New understanding of ancient Greek outpost in Egypt


In our final story, Naukratis (now-KRAH-tis), a city of Greek traders in ancient Egypt, is being hailed for its demonstration that the Greeks of the 7th and 6th centuries BC lived there in harmony, despite hailing from several Greek city-states that traditionally warred amongst themselves.  Dr. Alexander Fantalkin of Tel Aviv University's Department of Archaeology is probing deeper into this distinctive piece of ancient history to come up with a new explanation for how Naukratis developed, and especially how its populace managed to operate on foreign soil and create a new sense of common identity.  According to Dr. Fantalkin, one key factor was that the Greeks who inhabited Naukratis formed their trade settlement in Egypt under the protection of powerful Eastern empires.  This not only brought them together as a culture, but also clarifies how they were allowed to operate in the center of Egyptian territory.  

Naukratis is unusual for two reasons.  First, the Egyptian state allowed Greeks to operate a rewarding trade emporium at the delta of the Nile, complete with special privileges.  Second, the Greeks who lived there, though from different city-states, lived and worshipped together, pointing to the emergence of a national Greek identity.  The city also acted as a symbiotic center for the exchange of Greek and Egyptian art and culture.  During this time, powerful Eastern empires such as Lydia, located in modern day Turkey, held sway over the eastern Greeks, forcing them to operate under the Lydian regime and pay tribute to their overlords.  Despite this, the eastern Greeks continued to advance in both material culture and intellectual achievements.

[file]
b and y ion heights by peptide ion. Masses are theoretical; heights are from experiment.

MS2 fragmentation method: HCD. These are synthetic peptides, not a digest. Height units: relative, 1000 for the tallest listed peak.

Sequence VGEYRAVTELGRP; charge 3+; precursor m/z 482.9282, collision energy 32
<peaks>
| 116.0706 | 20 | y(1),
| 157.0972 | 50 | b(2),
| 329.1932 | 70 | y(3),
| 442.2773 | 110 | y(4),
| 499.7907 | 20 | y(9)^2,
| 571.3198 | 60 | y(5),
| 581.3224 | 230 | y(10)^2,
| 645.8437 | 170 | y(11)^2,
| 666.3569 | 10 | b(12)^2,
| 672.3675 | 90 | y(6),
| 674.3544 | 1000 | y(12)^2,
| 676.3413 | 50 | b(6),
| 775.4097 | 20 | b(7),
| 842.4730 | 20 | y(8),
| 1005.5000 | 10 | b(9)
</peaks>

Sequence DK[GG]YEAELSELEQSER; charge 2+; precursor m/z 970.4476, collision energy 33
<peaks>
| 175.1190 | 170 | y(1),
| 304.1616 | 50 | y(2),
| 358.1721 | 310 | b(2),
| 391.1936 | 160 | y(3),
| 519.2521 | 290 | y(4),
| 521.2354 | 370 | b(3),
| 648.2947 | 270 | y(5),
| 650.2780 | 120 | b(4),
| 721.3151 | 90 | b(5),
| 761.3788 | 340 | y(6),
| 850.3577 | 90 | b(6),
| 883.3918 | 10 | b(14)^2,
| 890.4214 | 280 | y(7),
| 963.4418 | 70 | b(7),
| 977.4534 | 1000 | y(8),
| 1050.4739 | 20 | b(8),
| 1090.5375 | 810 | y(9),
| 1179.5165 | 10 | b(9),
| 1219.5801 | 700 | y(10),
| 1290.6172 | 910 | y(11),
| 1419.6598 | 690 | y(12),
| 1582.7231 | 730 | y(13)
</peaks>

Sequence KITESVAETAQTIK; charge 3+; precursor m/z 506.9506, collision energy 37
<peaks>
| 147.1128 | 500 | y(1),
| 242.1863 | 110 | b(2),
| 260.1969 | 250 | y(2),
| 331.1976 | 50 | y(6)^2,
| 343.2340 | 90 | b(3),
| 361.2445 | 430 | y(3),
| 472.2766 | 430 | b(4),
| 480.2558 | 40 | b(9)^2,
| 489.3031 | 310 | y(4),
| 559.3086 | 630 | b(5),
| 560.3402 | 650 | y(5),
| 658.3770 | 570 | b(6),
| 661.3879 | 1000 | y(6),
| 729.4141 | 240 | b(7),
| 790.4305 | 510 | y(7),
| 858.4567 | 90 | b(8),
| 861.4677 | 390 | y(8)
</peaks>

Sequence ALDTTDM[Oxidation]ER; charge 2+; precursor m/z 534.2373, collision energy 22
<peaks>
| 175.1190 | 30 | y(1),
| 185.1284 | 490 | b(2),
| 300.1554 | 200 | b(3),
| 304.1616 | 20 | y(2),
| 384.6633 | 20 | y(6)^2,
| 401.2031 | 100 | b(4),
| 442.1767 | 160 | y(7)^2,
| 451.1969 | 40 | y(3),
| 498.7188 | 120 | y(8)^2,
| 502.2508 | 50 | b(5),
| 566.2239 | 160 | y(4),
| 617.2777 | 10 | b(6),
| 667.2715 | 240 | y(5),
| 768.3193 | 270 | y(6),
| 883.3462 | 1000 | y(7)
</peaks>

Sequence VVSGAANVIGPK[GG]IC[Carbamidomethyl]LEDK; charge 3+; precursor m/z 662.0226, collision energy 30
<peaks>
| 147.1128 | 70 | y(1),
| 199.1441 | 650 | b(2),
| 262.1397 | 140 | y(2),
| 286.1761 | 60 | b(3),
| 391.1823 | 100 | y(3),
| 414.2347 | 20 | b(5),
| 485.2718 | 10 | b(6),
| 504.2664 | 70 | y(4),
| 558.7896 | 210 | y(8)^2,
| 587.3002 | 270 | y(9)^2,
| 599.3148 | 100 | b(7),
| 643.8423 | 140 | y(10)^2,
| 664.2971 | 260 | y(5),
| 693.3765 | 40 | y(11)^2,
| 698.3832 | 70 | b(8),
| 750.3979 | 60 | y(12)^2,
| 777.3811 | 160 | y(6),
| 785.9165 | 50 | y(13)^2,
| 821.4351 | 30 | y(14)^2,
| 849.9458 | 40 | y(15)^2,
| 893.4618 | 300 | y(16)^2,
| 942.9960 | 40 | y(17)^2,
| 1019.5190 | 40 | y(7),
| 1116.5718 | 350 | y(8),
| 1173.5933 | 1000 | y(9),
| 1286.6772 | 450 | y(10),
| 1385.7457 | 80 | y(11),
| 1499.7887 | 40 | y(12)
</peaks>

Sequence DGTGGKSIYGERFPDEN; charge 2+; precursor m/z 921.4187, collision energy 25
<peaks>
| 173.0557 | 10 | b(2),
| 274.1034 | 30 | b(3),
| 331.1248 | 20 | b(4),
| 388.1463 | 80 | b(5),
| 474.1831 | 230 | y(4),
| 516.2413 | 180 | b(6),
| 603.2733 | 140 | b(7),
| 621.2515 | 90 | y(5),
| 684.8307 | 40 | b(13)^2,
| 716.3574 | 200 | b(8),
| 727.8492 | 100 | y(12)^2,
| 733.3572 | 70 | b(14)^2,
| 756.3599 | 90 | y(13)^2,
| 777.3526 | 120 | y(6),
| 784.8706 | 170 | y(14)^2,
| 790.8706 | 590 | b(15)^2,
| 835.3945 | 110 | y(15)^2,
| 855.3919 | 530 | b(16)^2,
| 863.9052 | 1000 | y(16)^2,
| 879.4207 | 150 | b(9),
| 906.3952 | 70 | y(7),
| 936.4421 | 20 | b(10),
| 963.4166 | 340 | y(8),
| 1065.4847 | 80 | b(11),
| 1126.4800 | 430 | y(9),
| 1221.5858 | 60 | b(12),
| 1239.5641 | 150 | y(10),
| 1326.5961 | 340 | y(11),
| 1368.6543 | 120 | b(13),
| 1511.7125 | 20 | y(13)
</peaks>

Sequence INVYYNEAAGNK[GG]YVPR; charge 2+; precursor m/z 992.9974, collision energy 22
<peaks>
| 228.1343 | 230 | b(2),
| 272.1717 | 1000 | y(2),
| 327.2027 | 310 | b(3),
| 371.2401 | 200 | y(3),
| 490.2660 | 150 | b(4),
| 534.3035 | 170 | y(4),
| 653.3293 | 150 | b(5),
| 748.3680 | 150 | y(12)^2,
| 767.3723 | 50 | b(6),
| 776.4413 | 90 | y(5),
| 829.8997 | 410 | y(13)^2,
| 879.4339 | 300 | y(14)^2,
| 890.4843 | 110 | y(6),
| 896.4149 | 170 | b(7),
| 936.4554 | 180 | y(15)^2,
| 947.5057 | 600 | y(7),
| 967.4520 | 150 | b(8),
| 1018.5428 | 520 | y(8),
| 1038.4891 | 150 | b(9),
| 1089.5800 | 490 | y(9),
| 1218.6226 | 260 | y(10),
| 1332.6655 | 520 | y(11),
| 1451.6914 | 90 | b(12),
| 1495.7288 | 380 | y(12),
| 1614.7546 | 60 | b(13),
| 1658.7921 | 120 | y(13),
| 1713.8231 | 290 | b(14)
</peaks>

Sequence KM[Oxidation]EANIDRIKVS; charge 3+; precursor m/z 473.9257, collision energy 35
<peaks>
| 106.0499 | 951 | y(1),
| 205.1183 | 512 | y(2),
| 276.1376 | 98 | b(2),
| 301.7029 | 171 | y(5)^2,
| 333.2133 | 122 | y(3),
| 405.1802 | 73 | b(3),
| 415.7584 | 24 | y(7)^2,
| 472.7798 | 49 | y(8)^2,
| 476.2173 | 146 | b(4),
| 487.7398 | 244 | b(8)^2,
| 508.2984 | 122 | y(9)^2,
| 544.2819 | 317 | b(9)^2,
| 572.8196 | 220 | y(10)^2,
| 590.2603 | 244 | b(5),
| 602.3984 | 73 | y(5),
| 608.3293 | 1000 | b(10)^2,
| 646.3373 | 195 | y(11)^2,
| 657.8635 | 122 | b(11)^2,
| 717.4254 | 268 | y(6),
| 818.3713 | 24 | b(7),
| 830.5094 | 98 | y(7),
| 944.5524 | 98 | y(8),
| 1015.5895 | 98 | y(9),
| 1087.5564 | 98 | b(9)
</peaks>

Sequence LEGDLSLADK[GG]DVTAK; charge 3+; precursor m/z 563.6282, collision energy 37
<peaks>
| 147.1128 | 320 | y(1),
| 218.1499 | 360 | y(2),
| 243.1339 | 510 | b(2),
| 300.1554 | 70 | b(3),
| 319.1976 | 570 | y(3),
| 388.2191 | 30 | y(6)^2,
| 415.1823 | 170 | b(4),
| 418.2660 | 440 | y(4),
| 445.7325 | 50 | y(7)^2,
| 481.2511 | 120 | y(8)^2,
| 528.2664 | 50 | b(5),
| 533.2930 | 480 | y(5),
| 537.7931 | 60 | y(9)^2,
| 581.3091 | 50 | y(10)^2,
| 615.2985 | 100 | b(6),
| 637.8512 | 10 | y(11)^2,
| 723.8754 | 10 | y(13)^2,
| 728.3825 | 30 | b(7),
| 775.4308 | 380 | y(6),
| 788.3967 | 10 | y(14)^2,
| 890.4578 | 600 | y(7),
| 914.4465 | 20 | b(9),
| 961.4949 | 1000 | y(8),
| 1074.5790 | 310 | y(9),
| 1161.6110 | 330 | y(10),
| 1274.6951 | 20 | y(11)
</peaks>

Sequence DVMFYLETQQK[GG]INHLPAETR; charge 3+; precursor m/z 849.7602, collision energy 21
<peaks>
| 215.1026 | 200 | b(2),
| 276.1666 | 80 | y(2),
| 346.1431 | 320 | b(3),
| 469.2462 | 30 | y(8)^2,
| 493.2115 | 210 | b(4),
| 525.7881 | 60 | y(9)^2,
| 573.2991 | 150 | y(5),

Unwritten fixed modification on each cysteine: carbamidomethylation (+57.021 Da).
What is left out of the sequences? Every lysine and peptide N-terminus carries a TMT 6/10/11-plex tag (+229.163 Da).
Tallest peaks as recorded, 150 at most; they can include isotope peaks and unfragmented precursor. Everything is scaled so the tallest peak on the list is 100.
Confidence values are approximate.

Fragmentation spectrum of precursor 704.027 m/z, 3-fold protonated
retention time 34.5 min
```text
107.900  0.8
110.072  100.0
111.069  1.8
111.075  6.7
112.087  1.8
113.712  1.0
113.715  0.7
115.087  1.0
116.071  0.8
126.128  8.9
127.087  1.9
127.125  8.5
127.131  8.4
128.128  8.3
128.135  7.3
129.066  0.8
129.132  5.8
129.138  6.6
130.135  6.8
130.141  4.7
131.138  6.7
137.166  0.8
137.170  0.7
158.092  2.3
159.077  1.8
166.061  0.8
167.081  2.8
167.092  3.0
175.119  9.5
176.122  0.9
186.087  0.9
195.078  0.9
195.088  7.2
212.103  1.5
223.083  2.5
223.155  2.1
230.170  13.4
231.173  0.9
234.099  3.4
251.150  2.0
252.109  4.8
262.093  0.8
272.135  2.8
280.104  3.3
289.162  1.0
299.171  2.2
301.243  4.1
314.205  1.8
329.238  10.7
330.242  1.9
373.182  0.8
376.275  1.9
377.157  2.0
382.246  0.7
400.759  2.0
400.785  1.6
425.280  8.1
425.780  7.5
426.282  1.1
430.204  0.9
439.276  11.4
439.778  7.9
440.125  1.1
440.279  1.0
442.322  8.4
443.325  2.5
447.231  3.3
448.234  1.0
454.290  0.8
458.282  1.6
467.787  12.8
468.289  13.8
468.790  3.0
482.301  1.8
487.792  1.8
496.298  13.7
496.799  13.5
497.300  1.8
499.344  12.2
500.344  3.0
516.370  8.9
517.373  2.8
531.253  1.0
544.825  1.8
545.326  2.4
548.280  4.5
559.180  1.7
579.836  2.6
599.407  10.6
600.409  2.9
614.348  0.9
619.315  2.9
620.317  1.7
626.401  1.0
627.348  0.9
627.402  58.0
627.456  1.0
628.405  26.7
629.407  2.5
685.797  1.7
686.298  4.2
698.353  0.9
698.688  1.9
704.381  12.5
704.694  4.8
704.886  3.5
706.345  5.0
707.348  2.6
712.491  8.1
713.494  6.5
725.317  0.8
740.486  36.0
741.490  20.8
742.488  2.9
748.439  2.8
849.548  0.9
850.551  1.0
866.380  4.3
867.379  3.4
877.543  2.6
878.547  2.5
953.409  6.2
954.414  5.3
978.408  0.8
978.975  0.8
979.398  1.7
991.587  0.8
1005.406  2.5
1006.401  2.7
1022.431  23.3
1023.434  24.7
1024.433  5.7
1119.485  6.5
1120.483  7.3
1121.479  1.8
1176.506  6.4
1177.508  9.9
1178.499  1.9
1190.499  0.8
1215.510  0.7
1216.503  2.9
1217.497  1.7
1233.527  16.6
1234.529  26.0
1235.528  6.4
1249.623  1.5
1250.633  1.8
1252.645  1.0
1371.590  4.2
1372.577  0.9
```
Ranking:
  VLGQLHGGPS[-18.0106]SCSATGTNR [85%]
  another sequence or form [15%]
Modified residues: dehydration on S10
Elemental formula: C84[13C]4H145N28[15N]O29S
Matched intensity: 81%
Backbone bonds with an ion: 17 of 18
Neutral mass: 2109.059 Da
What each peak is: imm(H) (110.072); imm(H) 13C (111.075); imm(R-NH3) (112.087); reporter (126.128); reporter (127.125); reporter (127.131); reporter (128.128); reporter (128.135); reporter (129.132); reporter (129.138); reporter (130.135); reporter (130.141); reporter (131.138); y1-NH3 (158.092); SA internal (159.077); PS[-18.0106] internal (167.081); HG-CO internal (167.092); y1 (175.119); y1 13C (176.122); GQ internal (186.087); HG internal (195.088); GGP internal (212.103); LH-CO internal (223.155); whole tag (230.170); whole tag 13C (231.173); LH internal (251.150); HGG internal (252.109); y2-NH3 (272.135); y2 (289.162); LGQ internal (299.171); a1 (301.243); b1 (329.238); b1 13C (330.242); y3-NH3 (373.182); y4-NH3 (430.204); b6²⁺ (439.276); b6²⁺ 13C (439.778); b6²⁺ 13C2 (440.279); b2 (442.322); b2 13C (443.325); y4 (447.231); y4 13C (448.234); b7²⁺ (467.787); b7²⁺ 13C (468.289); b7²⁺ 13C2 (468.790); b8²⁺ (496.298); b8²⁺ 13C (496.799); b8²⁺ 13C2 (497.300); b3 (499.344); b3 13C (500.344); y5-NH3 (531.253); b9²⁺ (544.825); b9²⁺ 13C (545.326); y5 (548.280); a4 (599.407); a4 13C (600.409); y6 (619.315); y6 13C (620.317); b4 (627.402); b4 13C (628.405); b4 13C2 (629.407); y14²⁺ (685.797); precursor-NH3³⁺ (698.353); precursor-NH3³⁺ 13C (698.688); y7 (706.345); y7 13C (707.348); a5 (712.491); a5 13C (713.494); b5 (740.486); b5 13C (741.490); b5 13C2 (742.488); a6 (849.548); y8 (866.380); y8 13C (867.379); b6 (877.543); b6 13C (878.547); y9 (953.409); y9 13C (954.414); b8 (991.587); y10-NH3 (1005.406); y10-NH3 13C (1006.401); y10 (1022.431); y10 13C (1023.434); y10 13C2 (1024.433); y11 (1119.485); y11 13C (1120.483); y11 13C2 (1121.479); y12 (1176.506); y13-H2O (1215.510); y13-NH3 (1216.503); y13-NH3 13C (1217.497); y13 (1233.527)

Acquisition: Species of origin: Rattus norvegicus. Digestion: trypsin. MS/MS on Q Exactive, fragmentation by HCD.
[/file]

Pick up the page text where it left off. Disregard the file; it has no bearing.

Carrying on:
They were also politically perceptive when it came to economics.  At the time Naukratis was created, Lydia had a formal coalition with Egypt.  A select group of Greek businessmen used this connection to set up a trading outpost and emporium in the Nile delta.  They paid tribute to their Lydian benefactors and were guaranteed rights and freedoms as Greek representatives of the Lydian empire thereby making the best of an oppressive regime.  Previous thinking was that the Greek traders settled in Naukratis independently, creating a fellowship of merchants in the process, indifferent to interstate rivalries at home and united only by a common interest in trade.  In contrast, Fantalkin suggests they may have operated as formal representatives of the Lydian power.  Naukratis should thus be considered a particularly important example of contact zones in antiquity, in which Greek trade, although controlled by the Egyptians and mediated to an extant by the Lydians, contributed to and profited from the imperial ambitions of others.  

Fantalkin's conclusions were recently presented at the Cultural Contexts in Antiquity conference in Innsbruck, Austria, and will be published in the conference proceedings.

That wraps up the news for this week!
For more stories and daily news updates, visit Archaeologica on the World Wide Web at, where all the news is history!
I'm Laura Kelley and I'll see you next week!